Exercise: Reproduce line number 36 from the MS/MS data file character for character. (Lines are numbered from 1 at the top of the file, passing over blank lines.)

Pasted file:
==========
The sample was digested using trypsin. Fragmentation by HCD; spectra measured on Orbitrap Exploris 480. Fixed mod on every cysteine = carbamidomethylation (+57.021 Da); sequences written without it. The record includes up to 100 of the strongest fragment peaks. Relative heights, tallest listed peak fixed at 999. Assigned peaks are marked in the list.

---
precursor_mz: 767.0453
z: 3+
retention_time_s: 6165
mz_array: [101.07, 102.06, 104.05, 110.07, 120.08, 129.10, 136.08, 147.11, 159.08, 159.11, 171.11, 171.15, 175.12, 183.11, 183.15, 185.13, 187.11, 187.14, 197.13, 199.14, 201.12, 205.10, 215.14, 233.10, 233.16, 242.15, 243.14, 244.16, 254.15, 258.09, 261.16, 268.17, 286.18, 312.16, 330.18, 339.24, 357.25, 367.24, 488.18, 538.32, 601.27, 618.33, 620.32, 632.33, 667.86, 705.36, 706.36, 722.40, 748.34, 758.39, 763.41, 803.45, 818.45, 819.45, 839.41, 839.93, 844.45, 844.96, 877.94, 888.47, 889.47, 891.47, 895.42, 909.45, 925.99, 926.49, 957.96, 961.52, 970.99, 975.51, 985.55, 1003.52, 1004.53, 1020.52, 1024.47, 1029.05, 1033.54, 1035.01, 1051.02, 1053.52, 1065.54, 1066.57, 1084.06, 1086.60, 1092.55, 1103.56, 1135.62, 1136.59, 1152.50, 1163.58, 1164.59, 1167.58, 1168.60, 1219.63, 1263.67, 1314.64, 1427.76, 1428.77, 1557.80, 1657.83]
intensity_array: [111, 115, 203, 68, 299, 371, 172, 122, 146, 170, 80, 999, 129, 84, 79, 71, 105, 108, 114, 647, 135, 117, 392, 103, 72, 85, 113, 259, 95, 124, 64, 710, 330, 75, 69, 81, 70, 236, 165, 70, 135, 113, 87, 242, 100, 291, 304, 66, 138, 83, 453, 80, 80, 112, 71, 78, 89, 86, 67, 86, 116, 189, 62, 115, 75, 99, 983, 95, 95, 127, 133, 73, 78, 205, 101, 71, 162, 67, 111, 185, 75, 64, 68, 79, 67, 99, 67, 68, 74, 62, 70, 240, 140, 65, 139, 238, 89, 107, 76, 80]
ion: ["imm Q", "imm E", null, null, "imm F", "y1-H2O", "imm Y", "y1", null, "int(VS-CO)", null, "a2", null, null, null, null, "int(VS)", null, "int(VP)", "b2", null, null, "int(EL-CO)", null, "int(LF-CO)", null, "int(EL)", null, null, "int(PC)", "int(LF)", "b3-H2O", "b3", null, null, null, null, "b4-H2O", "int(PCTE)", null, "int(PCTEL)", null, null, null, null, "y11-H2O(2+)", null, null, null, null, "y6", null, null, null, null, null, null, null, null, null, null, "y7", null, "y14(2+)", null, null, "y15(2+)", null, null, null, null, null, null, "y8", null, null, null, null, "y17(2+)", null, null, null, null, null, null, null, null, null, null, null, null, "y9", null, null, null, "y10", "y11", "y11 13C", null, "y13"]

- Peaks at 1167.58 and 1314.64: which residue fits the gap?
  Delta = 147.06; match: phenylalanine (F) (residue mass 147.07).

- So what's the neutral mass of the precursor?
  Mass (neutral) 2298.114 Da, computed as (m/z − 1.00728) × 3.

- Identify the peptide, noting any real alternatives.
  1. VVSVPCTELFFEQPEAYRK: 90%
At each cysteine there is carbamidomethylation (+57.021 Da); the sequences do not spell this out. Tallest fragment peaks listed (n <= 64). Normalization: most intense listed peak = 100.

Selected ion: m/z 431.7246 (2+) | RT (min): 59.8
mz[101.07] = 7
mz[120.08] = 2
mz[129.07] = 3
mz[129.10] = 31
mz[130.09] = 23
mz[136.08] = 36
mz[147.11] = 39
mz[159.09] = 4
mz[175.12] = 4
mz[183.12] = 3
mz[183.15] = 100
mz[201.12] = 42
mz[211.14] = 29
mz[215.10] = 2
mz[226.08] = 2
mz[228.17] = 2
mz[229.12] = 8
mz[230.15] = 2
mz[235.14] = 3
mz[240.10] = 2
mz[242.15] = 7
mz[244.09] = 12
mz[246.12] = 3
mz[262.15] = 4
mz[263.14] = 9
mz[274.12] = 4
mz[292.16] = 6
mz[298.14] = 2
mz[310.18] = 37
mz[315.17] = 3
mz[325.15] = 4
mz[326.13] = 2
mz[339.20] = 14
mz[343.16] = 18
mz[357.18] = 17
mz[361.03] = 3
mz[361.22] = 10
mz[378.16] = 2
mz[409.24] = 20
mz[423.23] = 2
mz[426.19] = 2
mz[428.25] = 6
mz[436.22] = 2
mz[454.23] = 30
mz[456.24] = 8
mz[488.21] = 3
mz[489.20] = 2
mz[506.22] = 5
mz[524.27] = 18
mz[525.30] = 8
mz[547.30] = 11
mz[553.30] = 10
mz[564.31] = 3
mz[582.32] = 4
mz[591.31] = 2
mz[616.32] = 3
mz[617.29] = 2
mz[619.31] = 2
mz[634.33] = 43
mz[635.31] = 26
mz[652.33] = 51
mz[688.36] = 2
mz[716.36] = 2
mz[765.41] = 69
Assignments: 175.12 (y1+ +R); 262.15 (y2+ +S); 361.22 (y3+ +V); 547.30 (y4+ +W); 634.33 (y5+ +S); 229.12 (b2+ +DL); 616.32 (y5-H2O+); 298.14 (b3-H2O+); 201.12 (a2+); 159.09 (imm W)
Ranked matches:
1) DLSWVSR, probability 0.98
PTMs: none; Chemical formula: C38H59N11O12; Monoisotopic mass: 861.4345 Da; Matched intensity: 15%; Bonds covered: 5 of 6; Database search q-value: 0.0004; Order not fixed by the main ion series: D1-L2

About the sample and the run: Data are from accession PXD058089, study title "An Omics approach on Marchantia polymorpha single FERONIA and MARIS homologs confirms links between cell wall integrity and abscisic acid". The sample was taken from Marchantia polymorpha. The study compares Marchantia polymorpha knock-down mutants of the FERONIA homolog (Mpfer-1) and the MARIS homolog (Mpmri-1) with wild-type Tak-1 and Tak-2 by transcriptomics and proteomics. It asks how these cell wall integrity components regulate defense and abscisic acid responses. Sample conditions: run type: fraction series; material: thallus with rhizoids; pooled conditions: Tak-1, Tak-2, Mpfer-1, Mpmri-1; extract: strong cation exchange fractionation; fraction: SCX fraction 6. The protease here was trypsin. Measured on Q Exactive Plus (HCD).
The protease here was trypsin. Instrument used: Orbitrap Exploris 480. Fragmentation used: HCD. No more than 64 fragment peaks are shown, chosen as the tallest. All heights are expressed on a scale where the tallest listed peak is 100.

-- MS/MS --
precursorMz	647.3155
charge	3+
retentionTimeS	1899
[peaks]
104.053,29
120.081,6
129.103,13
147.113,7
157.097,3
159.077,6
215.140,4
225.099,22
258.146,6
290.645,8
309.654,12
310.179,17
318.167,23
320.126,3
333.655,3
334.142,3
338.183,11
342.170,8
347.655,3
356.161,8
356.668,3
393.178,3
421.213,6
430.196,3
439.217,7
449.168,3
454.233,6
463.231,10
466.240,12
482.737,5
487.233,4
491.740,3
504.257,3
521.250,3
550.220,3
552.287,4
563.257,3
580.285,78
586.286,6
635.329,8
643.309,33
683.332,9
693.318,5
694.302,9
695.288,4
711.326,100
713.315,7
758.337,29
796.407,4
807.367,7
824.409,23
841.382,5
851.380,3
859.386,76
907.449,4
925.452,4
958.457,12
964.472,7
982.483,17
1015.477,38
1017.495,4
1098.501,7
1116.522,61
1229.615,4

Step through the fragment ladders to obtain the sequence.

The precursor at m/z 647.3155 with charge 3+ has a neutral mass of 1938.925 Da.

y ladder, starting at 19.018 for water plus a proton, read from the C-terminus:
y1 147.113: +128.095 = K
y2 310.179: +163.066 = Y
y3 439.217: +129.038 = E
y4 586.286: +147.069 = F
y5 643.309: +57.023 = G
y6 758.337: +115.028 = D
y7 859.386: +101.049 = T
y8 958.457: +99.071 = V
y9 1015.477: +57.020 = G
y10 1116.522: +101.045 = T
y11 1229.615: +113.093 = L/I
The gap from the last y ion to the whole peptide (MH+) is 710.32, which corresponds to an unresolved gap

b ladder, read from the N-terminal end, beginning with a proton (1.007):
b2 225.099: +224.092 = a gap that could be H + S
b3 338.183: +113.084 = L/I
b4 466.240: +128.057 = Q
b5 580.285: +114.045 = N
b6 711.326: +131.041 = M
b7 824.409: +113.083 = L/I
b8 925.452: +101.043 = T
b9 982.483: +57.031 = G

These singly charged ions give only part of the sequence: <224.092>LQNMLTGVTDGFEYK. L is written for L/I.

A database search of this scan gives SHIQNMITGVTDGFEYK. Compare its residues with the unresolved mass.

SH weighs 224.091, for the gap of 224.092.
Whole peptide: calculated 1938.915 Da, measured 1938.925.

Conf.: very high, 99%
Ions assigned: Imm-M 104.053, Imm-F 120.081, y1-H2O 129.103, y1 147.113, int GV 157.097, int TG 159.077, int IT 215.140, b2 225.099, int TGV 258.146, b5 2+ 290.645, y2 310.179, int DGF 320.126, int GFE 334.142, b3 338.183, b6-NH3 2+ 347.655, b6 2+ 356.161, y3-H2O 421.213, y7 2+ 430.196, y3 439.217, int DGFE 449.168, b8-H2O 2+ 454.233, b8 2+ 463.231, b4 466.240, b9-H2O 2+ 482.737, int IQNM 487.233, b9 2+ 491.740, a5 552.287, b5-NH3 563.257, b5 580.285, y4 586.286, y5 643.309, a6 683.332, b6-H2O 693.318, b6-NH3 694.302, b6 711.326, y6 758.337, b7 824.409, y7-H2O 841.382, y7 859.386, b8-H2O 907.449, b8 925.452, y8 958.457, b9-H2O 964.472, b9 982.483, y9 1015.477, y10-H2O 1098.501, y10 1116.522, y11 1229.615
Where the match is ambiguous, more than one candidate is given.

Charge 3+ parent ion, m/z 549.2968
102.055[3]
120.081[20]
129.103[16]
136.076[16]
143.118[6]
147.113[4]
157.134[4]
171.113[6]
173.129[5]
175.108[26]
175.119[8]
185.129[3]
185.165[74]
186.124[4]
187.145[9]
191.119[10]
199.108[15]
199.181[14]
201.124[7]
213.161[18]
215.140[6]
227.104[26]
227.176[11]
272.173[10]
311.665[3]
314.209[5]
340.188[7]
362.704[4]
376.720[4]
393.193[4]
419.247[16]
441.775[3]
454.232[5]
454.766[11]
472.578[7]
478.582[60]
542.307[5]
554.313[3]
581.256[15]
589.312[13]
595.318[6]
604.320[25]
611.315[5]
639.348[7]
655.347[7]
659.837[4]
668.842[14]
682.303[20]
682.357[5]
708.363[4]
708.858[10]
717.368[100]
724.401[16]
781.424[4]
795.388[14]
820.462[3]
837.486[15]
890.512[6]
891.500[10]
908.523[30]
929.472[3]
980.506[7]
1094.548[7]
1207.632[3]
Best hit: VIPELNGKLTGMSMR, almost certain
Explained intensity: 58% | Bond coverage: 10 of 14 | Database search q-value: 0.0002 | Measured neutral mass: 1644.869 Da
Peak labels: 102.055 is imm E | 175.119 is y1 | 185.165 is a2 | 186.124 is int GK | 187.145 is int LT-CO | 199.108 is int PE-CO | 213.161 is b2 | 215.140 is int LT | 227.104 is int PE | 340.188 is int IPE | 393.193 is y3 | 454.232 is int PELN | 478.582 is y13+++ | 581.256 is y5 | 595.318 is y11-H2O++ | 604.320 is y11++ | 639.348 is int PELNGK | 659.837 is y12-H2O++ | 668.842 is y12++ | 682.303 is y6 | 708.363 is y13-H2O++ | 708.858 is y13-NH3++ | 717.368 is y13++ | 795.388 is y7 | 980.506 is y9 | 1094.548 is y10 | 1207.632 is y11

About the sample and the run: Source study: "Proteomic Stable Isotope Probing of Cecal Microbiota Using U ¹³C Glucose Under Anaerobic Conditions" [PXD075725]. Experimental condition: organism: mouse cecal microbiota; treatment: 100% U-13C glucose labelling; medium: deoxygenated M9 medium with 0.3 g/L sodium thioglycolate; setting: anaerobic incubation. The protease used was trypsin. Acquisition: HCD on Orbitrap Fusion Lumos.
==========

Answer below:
mz[240.10] = 2